Again, don’t mistake this for some kind of jingoistic, nationalistic post.  Especially not in these troubled times when Britain is dying on its feet.  Regular readers will know my ambivalent attitude to being British.

Shakespeare is NOT the answer to our national convulsions (although Brexiters might benefit from a play or two) .  But the closed mindset which rejects his works out of hand is a symptom of the disease that is ravaging us …


REFERENCES

[a] Ben Crystal, The British Council, 11 February 2014 (link here)

Author: Boar's Head, Eastcheap

Hyperactive English Teacher and Tutor; Shakespeare-obsessed 'Villainous abominable misleader of youth'; 'old white-bearded Satan'; Friend of the Orangutan

6 thoughts on “Girdling the earth …”

  1. Oh yes, here in the States we have festivals centered on Shakespeare. Many of our libraries will also spend time with Shakespeare Star Wars and puppet shows of his plays to introduce children to literature. Too bad that after childhood-adolescence literature starts to drop off in exploration for many kids. By the time they graduate high school most have turned away from the humanities altogether.

    I enjoy Shakespeare but take him with a grain of salt. Then again I probably have more knowledge of the political atmosphere he lived in and the biases within the sources he used than the general US population. That is not to brag but most here simply are not interested in British history outside of how it affected us. Anyway having an awareness of these factors actually inspires me to read/watch his work multiple times It is the layers he creates that keep me coming back for more and a good author includes layers for that purpose.

    Like

    1. Here, Shakespeare is often seen as something for the elite, which always infuriates me. And children are conditioned to fear and dislike Shakespeare, and to resent having to study him. Mostly by their parents –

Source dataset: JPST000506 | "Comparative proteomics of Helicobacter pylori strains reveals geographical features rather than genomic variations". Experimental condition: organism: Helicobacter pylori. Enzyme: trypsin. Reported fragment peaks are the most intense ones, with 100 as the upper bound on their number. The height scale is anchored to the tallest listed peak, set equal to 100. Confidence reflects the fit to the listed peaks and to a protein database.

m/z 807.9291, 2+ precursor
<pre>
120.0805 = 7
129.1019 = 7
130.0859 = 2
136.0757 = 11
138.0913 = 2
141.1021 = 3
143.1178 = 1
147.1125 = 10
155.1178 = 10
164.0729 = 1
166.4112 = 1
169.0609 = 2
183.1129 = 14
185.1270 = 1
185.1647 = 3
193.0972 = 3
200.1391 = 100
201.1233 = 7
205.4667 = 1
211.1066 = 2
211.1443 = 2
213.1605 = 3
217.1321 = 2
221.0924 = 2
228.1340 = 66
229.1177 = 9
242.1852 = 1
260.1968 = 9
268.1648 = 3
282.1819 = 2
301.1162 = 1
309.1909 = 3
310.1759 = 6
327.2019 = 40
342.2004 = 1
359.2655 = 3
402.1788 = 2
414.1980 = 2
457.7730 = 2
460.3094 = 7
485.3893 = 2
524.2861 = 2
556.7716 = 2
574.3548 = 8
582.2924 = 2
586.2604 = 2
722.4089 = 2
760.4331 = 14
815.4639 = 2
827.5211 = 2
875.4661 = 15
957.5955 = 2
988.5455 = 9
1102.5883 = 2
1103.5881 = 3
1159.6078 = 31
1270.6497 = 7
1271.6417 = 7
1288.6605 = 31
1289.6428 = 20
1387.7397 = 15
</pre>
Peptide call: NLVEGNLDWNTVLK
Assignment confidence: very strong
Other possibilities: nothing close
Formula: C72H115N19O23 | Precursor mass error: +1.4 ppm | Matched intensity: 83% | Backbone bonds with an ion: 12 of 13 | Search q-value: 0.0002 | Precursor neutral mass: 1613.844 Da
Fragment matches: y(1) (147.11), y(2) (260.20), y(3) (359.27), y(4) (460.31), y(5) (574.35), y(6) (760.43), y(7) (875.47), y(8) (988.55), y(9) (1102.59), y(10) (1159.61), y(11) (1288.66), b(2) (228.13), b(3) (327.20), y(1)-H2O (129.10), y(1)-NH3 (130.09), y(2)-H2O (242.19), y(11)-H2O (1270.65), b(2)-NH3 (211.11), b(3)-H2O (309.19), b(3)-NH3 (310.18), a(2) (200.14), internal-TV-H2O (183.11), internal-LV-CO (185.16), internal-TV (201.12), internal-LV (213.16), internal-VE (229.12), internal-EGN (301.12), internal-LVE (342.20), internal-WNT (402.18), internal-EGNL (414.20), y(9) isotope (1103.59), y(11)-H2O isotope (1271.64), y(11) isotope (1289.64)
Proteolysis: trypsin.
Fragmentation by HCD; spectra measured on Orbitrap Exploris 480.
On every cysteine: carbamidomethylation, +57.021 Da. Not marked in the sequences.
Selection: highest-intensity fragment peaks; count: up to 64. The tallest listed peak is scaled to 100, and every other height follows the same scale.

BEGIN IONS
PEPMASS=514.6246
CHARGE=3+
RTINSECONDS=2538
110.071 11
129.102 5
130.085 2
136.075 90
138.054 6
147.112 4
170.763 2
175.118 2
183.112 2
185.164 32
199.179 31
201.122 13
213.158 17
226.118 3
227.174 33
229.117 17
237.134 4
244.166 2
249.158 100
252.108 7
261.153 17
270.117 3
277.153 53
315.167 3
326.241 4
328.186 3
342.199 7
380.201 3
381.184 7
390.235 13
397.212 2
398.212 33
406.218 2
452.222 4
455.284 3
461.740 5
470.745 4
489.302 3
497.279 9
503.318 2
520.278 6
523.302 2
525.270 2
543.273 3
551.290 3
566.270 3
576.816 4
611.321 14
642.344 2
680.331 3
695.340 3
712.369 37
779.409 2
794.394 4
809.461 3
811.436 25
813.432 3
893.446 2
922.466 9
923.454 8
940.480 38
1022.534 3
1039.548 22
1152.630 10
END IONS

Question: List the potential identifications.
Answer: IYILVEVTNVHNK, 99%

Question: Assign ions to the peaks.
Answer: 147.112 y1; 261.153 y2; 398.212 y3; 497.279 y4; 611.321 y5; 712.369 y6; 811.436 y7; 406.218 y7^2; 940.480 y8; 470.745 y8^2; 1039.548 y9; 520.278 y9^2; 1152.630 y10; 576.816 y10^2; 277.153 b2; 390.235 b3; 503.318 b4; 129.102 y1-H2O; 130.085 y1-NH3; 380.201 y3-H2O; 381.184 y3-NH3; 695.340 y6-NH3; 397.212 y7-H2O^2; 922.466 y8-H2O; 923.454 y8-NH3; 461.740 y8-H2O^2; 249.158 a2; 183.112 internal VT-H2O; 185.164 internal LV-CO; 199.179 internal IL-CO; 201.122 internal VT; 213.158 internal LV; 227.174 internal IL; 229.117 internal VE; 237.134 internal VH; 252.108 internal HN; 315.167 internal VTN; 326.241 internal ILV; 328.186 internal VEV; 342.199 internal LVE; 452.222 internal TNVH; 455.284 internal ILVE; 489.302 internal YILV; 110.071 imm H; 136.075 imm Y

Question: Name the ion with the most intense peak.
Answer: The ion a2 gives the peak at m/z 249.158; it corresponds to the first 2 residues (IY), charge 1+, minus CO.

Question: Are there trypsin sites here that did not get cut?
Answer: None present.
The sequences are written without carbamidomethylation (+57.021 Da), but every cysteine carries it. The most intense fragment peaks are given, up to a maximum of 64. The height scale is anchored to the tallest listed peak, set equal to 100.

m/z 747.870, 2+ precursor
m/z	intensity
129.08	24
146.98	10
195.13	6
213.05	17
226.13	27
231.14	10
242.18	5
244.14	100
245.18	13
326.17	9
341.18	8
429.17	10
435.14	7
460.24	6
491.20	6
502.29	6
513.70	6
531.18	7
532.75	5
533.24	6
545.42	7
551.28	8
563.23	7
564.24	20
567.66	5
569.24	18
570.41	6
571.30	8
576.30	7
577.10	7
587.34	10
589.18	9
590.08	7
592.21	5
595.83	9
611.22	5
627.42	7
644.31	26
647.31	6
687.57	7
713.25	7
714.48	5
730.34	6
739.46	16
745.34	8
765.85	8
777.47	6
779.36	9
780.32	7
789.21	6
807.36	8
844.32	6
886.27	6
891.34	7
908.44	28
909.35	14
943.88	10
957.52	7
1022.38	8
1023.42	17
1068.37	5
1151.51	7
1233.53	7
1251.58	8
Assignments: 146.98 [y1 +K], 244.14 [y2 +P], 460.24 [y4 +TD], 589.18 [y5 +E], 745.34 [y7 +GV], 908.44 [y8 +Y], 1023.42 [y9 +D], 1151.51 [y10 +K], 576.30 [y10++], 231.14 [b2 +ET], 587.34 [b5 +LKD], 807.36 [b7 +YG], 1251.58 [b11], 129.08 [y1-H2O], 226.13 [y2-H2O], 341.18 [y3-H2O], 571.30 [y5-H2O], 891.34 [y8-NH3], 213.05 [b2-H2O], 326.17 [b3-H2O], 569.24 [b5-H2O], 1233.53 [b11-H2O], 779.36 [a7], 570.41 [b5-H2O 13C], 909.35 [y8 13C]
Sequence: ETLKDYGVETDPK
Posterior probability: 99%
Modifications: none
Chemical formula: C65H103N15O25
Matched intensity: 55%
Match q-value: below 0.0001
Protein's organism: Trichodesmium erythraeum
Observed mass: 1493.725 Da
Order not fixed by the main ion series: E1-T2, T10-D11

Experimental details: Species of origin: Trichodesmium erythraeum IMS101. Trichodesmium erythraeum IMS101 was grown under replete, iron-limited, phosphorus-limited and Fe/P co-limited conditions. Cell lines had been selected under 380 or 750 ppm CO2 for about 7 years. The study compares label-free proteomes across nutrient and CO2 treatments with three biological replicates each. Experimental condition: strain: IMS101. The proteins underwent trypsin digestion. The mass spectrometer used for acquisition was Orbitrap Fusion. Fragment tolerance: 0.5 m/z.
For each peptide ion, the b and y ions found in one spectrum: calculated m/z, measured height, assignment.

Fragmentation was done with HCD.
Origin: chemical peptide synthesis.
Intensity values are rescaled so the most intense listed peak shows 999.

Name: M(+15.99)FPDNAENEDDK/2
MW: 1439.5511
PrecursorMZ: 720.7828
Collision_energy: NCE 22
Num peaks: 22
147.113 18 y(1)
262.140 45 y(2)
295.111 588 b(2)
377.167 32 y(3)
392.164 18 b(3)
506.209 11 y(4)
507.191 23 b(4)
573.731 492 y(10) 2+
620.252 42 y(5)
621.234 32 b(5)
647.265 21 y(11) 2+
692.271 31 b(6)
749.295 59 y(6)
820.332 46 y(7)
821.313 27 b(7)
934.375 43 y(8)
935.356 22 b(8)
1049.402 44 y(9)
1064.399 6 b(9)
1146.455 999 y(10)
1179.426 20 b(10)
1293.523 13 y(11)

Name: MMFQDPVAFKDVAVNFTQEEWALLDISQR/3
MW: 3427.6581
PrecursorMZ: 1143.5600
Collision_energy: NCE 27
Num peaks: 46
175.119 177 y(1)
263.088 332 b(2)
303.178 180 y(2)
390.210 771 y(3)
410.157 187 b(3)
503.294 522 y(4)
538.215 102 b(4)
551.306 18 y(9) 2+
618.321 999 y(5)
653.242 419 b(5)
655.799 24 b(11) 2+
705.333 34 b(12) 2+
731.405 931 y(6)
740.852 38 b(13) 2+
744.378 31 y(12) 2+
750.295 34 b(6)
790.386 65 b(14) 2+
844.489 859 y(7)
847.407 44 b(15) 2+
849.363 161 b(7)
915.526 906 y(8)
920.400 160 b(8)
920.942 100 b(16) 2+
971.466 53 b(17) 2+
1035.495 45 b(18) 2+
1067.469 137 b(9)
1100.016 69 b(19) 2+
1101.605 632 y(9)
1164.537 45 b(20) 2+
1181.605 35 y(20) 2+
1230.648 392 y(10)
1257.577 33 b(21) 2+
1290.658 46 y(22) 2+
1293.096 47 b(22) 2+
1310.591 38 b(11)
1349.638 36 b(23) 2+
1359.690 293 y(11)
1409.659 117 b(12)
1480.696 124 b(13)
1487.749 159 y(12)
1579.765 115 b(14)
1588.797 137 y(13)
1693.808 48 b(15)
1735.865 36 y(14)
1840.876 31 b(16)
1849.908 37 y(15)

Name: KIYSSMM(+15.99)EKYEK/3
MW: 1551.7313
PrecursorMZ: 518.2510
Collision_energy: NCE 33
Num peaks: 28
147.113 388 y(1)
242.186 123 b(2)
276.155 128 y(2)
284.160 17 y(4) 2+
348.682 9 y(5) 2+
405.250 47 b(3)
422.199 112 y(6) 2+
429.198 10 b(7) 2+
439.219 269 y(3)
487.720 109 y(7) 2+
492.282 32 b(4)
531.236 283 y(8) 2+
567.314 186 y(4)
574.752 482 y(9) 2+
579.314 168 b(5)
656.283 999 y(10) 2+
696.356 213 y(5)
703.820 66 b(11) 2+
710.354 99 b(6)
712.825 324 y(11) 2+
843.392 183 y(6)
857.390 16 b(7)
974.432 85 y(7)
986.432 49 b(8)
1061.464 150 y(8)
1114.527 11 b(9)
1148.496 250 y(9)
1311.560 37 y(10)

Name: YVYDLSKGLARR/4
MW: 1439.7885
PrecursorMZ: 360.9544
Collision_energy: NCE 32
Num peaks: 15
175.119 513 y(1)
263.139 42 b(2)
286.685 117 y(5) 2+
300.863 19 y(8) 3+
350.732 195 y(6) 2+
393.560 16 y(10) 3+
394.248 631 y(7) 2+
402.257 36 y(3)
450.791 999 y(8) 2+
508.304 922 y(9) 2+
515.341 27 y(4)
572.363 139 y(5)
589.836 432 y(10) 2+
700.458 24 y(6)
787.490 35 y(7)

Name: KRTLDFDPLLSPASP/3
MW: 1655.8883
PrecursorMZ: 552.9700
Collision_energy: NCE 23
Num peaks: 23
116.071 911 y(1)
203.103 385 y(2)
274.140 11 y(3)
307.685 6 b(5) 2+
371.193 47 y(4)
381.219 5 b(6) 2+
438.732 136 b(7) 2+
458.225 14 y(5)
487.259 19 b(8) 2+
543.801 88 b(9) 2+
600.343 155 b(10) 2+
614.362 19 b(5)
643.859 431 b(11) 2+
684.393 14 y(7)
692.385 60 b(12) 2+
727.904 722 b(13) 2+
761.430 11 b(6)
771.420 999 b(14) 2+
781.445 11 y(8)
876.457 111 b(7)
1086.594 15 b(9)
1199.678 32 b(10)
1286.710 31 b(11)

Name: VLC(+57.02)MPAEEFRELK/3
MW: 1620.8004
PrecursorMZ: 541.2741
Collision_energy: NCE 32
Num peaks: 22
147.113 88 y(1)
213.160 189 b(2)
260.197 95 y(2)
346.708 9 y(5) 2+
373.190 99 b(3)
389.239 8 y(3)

it’s as if they want their children to fail.
      That’s an utterly depressing mindset.

      I completely agree with you, Colleen – the plays (like all classic examples of the written word) repay our coming back to them at different stages in your life, because we get something different from them each time.

      Liked by 1 person

      1. That is a depressing mindset. It is similar to how in the U.S., Marx and other social writers are demonized, even the term “liberal arts” to many means colleges are turning kids into “Marxists”. When my daughter was in high school I had her read Marx and Engels and discussed it with her. I also had her look at the ideas that Mussolini put forth because I wanted her to see the differences and similarities. Most students here have no idea who Mussolini was.

        Shakespeare is treated more as entertainment and mostly only surface layers of his writings are discussed in schools. I.e. Macbeth was a weakling who let Lady Macbeth rule him when it is so much more complex. I think that is just as sad as treating it as something to fear or dislike because then kids get bored. It was not until I looked further into the societal issues of England that I started considering further layers into Shakespeare’s writings.

        Liked by 1 person